December 8, 2018
Margaret Overton ’20
PSALMS 49, 80, 90; ISAIAH 4:2-6; 1 THESSALONIANS 4:13-18; LUKE 21:5-19
Bible passages that reference nature are nearly always my favorites, but Isaiah 4:2-6 felt different, and I had a hard time figuring out where it fit in with the rest of the Christmas narrative. On the one hand, you have a very Old Testament-esque description of beautiful land, bountiful harvests, and safety and glory for the chosen people of God. On the other, visions of blood, fire, and smoke are hardly peaceful or cause for celebration (and the part of my brain dedicated to worrying about climate change can’t help but draw a line between the imagery in the last few sentences and the environmental effects of a warming world.)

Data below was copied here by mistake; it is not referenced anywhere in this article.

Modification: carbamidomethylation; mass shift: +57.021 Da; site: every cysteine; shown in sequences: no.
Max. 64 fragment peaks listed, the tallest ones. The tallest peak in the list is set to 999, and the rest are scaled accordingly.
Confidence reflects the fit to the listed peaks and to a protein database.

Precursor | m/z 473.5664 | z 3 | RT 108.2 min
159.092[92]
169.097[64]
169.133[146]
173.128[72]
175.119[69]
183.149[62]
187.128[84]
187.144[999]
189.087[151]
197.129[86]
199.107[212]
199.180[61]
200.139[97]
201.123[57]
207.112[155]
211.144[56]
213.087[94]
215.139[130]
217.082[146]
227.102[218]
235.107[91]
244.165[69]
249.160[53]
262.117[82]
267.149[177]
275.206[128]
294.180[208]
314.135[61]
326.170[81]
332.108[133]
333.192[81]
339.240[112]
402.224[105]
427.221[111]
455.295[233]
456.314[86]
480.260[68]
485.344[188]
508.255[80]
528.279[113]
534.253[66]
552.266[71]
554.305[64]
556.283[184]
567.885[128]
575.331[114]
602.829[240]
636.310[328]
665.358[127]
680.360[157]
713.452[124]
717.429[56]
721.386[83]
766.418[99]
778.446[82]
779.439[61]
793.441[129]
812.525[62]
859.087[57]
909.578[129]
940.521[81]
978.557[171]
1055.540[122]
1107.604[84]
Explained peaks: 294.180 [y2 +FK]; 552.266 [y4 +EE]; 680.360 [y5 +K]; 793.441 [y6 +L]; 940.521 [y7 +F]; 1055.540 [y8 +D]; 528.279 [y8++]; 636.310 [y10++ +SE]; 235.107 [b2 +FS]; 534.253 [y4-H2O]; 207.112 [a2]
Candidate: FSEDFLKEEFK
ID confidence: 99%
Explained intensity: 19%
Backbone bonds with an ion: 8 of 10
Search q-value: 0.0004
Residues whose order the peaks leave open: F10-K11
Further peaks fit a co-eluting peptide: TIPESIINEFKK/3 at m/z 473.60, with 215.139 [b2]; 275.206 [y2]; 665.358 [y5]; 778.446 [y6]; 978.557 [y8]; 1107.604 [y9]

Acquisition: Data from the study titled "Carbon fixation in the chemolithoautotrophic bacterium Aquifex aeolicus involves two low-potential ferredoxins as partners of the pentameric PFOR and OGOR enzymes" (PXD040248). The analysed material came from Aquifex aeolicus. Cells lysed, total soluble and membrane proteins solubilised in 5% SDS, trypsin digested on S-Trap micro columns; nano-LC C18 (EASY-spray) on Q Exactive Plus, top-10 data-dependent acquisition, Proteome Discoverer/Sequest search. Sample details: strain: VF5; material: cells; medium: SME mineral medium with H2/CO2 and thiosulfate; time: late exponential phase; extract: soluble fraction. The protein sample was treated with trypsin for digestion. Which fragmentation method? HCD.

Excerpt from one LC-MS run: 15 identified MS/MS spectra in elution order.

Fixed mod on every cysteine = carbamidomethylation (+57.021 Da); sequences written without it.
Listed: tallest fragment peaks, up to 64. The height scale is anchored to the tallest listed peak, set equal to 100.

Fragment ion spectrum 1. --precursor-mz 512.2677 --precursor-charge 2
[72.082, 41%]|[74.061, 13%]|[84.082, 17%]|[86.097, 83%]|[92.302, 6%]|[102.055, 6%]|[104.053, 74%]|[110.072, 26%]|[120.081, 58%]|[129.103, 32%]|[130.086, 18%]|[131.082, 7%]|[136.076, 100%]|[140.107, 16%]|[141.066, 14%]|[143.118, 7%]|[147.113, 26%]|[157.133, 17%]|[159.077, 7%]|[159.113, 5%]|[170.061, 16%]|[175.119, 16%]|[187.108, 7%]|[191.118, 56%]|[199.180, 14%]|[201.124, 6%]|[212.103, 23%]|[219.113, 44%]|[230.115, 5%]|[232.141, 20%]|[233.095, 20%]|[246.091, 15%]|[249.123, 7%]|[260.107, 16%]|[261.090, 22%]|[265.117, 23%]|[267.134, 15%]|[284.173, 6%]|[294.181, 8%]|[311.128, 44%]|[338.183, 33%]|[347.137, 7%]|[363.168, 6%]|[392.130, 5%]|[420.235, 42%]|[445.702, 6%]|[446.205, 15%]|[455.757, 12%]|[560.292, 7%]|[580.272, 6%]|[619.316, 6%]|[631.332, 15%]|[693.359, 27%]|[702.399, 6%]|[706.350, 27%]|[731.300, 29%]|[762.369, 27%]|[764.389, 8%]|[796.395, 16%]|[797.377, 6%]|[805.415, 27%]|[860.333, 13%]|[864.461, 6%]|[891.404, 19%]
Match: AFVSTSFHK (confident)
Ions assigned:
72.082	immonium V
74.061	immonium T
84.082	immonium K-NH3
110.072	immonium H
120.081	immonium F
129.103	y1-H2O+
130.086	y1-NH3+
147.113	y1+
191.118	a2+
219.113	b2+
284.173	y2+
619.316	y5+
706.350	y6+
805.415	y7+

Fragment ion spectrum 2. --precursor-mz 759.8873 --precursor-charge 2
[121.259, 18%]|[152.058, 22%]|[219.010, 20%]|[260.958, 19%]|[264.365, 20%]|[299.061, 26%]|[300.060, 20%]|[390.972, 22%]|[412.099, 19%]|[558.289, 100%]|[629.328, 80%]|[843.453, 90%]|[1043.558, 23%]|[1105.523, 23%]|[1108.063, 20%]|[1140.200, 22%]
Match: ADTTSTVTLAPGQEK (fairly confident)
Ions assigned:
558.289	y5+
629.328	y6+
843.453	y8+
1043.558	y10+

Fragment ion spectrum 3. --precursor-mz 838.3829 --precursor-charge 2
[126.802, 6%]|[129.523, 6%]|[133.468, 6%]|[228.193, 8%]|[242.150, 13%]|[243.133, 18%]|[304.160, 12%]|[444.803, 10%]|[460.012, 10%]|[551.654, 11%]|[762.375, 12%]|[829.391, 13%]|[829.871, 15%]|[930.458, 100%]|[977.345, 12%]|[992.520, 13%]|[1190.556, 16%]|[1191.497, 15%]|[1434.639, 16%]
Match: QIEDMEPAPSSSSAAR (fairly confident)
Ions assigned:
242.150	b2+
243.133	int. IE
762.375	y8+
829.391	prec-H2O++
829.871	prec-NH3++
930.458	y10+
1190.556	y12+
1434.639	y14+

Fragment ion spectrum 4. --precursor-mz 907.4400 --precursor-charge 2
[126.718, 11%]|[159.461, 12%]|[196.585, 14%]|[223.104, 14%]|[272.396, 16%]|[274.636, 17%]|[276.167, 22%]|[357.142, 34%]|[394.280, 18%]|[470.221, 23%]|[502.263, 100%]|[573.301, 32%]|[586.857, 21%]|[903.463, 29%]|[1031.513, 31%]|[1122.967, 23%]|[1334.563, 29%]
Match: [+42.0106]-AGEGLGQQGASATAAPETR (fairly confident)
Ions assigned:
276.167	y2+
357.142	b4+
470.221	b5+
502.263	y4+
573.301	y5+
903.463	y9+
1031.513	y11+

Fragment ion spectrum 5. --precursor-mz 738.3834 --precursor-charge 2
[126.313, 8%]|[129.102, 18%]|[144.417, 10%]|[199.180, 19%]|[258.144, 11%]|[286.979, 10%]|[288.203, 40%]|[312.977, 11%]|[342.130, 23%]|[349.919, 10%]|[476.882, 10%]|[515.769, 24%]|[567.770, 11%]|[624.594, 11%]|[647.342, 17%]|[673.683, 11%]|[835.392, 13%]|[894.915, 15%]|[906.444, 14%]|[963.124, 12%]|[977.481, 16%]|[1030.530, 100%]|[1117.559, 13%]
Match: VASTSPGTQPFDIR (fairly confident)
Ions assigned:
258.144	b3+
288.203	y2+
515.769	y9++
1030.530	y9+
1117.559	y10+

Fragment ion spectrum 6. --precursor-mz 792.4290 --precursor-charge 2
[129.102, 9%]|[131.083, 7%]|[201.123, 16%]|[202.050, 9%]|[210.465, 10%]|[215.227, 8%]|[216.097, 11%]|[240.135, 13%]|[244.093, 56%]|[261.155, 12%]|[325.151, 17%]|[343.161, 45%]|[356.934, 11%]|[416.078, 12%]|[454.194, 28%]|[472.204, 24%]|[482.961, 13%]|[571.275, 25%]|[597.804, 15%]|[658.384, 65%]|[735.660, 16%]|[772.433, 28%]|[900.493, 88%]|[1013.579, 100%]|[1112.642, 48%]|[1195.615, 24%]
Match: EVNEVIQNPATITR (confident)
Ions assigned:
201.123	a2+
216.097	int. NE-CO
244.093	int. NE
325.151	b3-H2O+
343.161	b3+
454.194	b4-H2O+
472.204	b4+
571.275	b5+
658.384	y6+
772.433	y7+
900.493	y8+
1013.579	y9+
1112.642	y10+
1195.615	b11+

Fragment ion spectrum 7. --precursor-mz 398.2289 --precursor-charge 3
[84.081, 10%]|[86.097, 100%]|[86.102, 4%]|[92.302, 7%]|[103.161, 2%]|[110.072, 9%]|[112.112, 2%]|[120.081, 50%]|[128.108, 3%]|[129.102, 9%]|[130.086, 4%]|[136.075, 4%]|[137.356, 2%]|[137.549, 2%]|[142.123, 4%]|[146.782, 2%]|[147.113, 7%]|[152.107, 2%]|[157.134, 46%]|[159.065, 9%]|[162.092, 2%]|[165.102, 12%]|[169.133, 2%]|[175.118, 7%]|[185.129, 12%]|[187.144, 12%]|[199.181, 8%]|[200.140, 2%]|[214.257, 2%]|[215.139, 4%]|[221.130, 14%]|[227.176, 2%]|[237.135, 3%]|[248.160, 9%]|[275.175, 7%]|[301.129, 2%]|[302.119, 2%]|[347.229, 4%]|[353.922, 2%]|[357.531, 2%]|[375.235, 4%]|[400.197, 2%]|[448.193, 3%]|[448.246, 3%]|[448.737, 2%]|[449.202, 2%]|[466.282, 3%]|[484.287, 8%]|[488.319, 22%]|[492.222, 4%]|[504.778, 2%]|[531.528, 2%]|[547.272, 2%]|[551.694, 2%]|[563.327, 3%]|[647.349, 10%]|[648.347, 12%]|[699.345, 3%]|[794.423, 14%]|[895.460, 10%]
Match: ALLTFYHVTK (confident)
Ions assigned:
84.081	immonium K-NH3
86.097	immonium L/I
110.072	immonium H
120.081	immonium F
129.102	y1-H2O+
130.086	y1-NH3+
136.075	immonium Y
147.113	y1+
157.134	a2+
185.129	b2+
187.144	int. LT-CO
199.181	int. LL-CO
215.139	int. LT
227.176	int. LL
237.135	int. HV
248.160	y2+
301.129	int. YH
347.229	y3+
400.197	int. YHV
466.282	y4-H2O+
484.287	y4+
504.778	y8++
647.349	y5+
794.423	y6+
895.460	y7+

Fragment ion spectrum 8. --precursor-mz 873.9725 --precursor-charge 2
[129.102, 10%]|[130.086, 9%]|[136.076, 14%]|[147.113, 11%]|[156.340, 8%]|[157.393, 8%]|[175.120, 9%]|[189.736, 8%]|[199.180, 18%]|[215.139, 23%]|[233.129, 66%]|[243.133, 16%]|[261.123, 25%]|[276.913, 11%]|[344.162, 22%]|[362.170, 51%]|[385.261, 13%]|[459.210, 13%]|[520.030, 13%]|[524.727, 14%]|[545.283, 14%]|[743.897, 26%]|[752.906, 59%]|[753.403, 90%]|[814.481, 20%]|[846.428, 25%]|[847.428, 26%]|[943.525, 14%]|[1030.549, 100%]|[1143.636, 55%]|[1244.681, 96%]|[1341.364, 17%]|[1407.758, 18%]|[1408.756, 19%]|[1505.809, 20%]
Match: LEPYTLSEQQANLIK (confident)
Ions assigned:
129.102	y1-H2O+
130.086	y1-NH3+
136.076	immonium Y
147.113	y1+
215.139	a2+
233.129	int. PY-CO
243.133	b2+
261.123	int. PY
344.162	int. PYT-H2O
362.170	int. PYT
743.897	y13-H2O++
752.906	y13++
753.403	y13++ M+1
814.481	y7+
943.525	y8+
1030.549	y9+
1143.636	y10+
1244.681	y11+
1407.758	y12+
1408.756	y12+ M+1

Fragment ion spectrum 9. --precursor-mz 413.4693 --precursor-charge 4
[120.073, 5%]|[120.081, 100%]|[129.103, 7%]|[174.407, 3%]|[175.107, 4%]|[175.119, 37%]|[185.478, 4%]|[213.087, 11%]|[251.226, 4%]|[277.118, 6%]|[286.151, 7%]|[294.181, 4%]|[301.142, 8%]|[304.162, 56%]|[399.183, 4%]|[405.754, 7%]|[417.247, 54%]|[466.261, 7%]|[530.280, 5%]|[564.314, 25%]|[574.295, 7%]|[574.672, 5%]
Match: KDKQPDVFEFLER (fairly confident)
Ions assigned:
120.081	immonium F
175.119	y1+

But where does Jesus come in? What about the donkey and the manger and the shepherds? If this is Isaiah’s vision for the reign of the Messiah, it seems a little different from what we are promised in the Gospels.
Yet there is an interesting parallel between this passage and the traditional Christmas story. Here, God creates a “canopy” to protect the Israelites from heat and storms; meanwhile, as we all know so well, Mary and Joseph were forced to seek shelter themselves in a stable, completing the circle by protecting God’s own son. Importantly, I would add a third dimension: as Jesus said in Matthew 40:25, “just as you did it to one of the least of my people, you did it to me.” (Yet again, my inner scientist urges me to consider this quote in an environmental context.)
If I were to pick any single takeaway or lesson from this Isaiah passage, which toes the line between hopeful and vengeful, it would be this: we should work toward achieving the “beautiful and glorious” future that it describes by trusting God and caring for each other and the “fruit of the land.” And in this Christmas season, we can celebrate that Jesus is also coming to protect and care for us, just as Mary and Joseph cared for him at the very beginning.